By Gareth Thomas
[This article is about A Perennial Diary kept by the Reverend Thomas Henry Waller, Rector of Waldringfield for 43 years from 1862 to 1905. Please note that where entries are quoted verbatim the text is italicised.]
Readers who belong to The Arts Society will have had the opportunity recently to hear Irving Finkel, a curator at the British Museum, pronouncing on the immense value of diaries and describing a collection of 11,000 such pieces which he oversees at the Bishopsgate Institute, opposite Liverpool Street Station.
Finkel, a real enthusiast in the preservation of diaries, describes the simplest, most humble diaries as ‘magical’, because they are concerned with the life of real people who have written ‘the truth as they see it, without manipulation.’ He makes a particular point that none of the 11,000 diaries in question were kept by politicians. Continue reading
by Kate Osborne
This photograph was taken around the winter solstice in 2017. During the last lockdown I found myself studying it intensely longing for the day when I could go back to the beach. Beach-combing may appeal in sunnier weather but it’s the winter winds and storms that cast up the most treasure. Continue reading
by Nan McElroy
If you’re a devotee of Woodbridge boatyard and the River Deben, you may have spotted Eric and Maxine Reynolds manoeuvring a particularly unfamiliar, curious-looking traditional craft towards the end of 2020. It’s wood, of course, but awfully skinny, and perhaps ten metres long with minimal draft. It’s outfitted with long, flat wooden oars, but no rigging. What is it, exactly? Where’d it come from? When will we see it again? And how, exactly, does it work?
By Anne Page
My heart was in my mouth — as just upstream from Waldringfield, the skipper gave me the helm of Monymusk, his plus 30 foot sailing yacht. I had only met him that morning. He then went below for violin practice.
The Battle of Waldringfield
by Leigh Belcham
It all started with a barbecue on the beach at Ramsholt.
The year was 1996 and Waldringfield Sailing Club was celebrating its 75th anniversary. My wife Jill and I were living in Coventry at the time, but friends had invited us to join them for the weekend of fun and nostalgia. After racing on the Saturday afternoon, we had a gentle sail downriver on their yacht, and watched the sun set over Hemley church while enjoying our sausages and a glass of wine.
The following year I came across a photo I’d taken that evening. Memories came flooding back, not just of our barbecue but of the years I’d spent on the river as a teenager, mainly at Waldringfield. Grabbing some of my son’s pastels, I set to work trying to recreate the scene. I hadn’t drawn or painted anything since my schooldays, so was pleasantly surprised at the result. A year later, when we were back in the area, a walk along the river wall at Felixstowe Ferry inspired me to have another go. Continue reading
by Robin Whittle
Gillie and I retired from 505 dinghy sailing in 1995 and bought our Shrimper 19, ‘Bumble Chugger’ (124) in 1996. The Shrimper is one of the most popular of small yachts built by Cornish Crabbers Ltd. ‘Bumble Chugger’ has provided us with some wonderful adventures exploring the local estuaries and distant shores. She has also enabled us to continue racing which has been of more interest to me, but Gillie has taken part with great skill, even if not with my enthusiasm!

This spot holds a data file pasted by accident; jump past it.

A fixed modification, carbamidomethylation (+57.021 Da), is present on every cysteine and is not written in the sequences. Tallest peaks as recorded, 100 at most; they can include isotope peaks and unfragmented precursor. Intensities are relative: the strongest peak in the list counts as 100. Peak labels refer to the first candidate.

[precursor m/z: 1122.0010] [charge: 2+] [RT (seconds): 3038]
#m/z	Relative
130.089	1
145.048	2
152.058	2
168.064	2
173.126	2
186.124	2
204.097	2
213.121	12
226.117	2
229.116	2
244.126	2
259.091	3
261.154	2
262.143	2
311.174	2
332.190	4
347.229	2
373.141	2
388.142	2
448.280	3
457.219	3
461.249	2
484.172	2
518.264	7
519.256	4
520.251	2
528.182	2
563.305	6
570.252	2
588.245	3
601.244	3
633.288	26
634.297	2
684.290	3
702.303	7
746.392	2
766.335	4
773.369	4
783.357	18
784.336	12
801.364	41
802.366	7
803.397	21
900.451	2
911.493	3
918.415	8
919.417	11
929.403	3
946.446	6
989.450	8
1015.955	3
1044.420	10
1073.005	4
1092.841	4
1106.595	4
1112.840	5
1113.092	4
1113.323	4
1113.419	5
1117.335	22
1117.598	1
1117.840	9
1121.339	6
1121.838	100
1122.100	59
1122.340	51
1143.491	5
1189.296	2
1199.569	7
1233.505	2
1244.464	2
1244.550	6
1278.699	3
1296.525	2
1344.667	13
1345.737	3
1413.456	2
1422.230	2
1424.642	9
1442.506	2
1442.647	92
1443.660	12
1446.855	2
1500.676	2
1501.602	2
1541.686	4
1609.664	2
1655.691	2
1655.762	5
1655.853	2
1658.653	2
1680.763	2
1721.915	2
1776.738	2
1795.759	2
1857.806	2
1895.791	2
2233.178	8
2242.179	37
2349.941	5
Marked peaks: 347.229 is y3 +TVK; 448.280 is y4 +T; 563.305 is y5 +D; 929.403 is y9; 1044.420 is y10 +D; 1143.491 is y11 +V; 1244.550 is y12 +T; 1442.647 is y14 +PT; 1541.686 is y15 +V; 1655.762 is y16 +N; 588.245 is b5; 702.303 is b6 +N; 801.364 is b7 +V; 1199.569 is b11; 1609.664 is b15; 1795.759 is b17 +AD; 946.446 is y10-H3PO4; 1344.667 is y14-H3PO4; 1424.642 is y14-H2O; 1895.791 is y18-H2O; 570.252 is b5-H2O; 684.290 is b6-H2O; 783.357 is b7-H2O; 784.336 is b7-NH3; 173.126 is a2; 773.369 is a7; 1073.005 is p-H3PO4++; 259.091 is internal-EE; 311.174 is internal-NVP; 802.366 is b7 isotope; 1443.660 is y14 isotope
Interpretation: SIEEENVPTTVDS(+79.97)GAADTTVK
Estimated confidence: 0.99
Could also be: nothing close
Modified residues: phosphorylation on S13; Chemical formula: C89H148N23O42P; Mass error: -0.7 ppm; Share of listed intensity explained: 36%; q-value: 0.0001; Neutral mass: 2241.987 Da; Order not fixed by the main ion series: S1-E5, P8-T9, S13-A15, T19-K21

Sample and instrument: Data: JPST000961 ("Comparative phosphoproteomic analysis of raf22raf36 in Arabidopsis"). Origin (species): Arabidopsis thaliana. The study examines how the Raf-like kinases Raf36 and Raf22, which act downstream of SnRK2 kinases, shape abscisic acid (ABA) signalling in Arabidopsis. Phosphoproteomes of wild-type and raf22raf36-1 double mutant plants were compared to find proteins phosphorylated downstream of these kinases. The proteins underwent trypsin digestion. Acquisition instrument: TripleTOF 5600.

by Richard Steward and Robin Whittle
Estuary saltmarshes are an ecologically unique tidal area of marshland which is regularly flooded with salt or brackish water and then drained by the lowering tide. The River Deben has the highest amount of saltmarsh of any Suffolk River. It extends 18km from Felixstowe Ferry up to Melton. The width of saltmarsh between the river channel and bank varies from nothing to over 600m between Hemley and Waldringfield. Salt-tolerant plants stabilise incoming sediment creating a marsh environment that supports the aquatic food chain, provides essential coastal flood protection and improves carbon storage.
By Peter Willis
A bit more about Sam Doman’s pretty dinghy Longshore, which featured in an article by Robert Simper in the Autumn 2020 issue of The Deben. With her eye-catching blue clinker-style hull and cream single battened lug sail she’s become a distinctive sight off Woodbridge. She’s also been shortlisted in the ‘Spirit of Tradition’ section of the annual Classic Boat awards. (If you read this article before voting closes – 8th March, we hope you’ll be inspired to vote for her – voting link at the end of this article).
By Sue Ryder Richardson
Beyond its tidal reaches, the Deben meanders through ancient villages, beside grazed water meadows, and land that has been farmed for centuries. This water has brought wealth, has succoured communities, has driven the wheels of watermills, and in its workaday practicality enabled the establishment of several ecclesiastical centres along its banks.
by Sally Westwood
I heard the Little Egret’s1 alarm call before I saw it. It flew along the River Deben, against the ebbing tide. It landed at the end of a wide gully, with drenched, smooth mudflats steeped up at the sides. An Avocet2 had been walking away from the gully, along the receding shoreline, sweeping its upturned, black bill from side to side in shallow water searching for food, such as crustaceans and worms. It turned when it heard the Little Egret’s alarm, watched it land and strode rapidly towards it, determinedly. The Little Egret tucked its beak down in its chest, oblivious, neck arched round, and down, cleaning feathers on its chest. Short damp feathers on its crown were upright and spiky.